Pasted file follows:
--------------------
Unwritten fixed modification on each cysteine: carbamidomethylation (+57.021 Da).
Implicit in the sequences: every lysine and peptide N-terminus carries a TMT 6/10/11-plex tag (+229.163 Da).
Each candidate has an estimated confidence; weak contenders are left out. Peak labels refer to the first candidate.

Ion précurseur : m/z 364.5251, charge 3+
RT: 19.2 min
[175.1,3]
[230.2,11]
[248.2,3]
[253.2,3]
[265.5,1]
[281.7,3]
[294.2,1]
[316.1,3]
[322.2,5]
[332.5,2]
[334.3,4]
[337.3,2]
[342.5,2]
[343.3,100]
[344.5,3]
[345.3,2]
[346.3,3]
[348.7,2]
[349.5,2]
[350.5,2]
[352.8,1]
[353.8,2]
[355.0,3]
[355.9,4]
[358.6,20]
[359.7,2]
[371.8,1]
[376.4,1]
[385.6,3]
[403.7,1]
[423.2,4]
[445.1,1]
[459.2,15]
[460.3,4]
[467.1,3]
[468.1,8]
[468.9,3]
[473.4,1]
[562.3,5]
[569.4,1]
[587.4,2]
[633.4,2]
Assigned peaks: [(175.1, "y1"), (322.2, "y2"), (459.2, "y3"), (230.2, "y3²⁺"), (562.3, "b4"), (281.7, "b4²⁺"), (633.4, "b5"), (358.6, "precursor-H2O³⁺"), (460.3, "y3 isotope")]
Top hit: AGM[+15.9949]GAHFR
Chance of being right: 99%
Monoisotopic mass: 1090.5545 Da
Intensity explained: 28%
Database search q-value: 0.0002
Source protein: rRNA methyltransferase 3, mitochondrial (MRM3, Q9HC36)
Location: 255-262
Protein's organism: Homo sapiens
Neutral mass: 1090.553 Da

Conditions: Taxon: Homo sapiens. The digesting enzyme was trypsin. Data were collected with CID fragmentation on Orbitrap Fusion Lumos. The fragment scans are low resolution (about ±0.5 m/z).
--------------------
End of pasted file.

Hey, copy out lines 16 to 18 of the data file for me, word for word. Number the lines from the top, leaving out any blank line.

[334.3,4]
[337.3,2]
[342.5,2]